Chinese contortionist Miao Miao Chen looks like she is about to raise herself into a standard handstand, with both arms firmly planted on the stage beneath her, supporting her weight as one leg slowly rises up over her head. A partially lit candelabra sits in front of her and soon, she places one lighted candle between the toes of her left leg. While her arms remain resolutely straight, her right leg curves in the air as she moves her left leg over her head, placing her foot in front of her face as she lights the candelabra's sole unlit candle. The audience responds with rapturous applause.
This moment comes from a segment featured on the short-lived ABC TV talent show "Master of Champions" posted on YouTube. The video displays Chen's unique talent -- the ability to appear graceful while folding her body in strange contortions that look like they should be physically impossible. It's only a small sampling of the kinds of feats of strength and precision that will be on full display for Berkshire audiences today when Cirque Shanghai, the circus that Chen choreographs and directs, comes to the Mahaiwe Performing Arts Center with its latest touring show, "Bai Xi."
The theater will hold two performances of the show, one at 10 a.m. for area schools, followed by a public performance at 7 p.m.
In English, the show's title translates to "100 wonders." Chen said the name directly references China's rich acrobatic tradition.
"It goes back to our history from over 1,000 years ago," Chen said by telephone from Dolly Parton's Smokey Mountains theme park, Dollywood, in Pigeon Forge, Tenn. "Only the best troupes and performers would perform for the emperor. They'd prove themselves to him. Our show brings that back -- we are giving you the best."
It's a performance tradition that has been rooted deeply in Chen's life. Chen was raised by performer parents -- her mother is a singer and her father is what Chen called a "stage host and entertainer."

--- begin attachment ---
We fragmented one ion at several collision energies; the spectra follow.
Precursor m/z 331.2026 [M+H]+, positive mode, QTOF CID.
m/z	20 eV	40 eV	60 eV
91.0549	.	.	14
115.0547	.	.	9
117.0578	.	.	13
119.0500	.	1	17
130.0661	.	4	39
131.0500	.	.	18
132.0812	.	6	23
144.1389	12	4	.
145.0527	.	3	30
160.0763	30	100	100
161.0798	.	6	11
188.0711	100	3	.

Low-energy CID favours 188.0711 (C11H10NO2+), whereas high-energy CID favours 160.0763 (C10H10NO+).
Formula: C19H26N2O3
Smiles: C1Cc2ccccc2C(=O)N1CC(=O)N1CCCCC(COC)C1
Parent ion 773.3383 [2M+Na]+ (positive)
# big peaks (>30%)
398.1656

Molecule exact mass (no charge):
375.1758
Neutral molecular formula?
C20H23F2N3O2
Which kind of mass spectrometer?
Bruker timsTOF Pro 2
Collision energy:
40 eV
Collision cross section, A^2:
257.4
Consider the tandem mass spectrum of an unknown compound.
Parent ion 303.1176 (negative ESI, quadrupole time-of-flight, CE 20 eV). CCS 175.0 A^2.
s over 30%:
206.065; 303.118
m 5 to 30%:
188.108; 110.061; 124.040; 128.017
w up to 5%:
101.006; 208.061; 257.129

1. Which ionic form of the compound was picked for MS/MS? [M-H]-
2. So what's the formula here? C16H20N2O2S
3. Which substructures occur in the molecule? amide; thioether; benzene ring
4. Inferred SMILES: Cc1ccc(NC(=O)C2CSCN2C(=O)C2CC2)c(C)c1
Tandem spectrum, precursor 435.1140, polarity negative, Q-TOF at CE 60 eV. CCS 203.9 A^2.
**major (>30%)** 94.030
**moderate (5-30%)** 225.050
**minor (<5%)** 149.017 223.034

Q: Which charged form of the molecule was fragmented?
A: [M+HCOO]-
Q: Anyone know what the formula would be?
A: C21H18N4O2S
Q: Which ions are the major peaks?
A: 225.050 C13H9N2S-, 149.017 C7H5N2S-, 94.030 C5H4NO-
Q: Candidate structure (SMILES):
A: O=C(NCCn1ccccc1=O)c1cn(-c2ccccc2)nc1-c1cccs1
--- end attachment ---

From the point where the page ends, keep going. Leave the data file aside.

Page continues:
Finding that Chen was extremely flexible as a little girl, her parents made the decision to send her to school to train as a contortionist. She was only 6 years old when she started performing.
"I started performing in these troupes that had mostly boys, and we would get to perform on talent shows on TV in China," Chen said. "I loved it and it was a lot more fun than studying and going to school."
Chen stopped performing three years ago and now is theatrical director for Cirque Shanghai's productions, serving as a mentor to the young performers who, like her, have dedicated themselves to perfecting an ancient art.
"You can't last very long doing the contortion act that I did, there are so many injuries, it's very punishing on your body," Chen said.
As a director and a mentor, Chen said she can help guide the young performers, many of whom started as young as 5 years old. Chen said young acrobats in China practice eight to 10 hours a day. This practice regimen consists of regular morning training, with another hour after breakfast, followed later at night with more practice.
It's a grueling schedule. Chen said Chinese acrobats will stay with performance schools for at least five to eight years, perfecting their craft before auditioning for large circus troupes that recruit throughout the country.
The troupe selection process happens each year. Chen and her team will observe each group perform their own traveling acts in different cities, before deciding which one is good enough to make the cut.
Performing in "Bai Xi" requires a level of perfection and discipline that makes for an impressive display, said Beryl Jolly, the Mahaiwe's executive director.
Containing acts titled "the giant Wheel of Destiny," "the group Swinging pole act," and the "motorbike Globe of Death," Cirque Shanghai promises to dazzle audience members of all ages, Jolly said.
"With a show like this, you have kids and adults holding their breath, and this sense of awe that ripples around the house," Jolly said by telephone from her office.
Part of the family-friendly appeal of the show, might stem from the performers' familial connection behind the scenes. Chen and her performers spend virtually all of their time together as they travel throughout the United States.
The group has just finished a stint at Dollywood and will spend the entire summer in Chicago.
"What really stands out about this group is (Chen's) choreography," Jolly said. "There is an element of choreography and artistry from an adult woman's perspective that I'm looking forward to seeing myself."
With so many groups clearly inspired by the popular French-Canadian group, Cirque du Soleil, which combines operatic theatrics with traditional circus performance, it is difficult for a troupe like Cirque Shanghai to stand out.
What makes her group different, Chen said, is that "we have our own energy that is uniquely Asian. We have modern [showmanship] combined with Chinese tradition."
Who: Cirque Shanghai
What: "Bai Xi"
When: Tonight at 7
Where: Mahaiwe Performing Arts Center, 14 Castle St., Great Barrington
Tickets: $35 (adults; $25 (children 12 and under)
How: (413) 528-0100; www.mahaiwe.org ; at the box office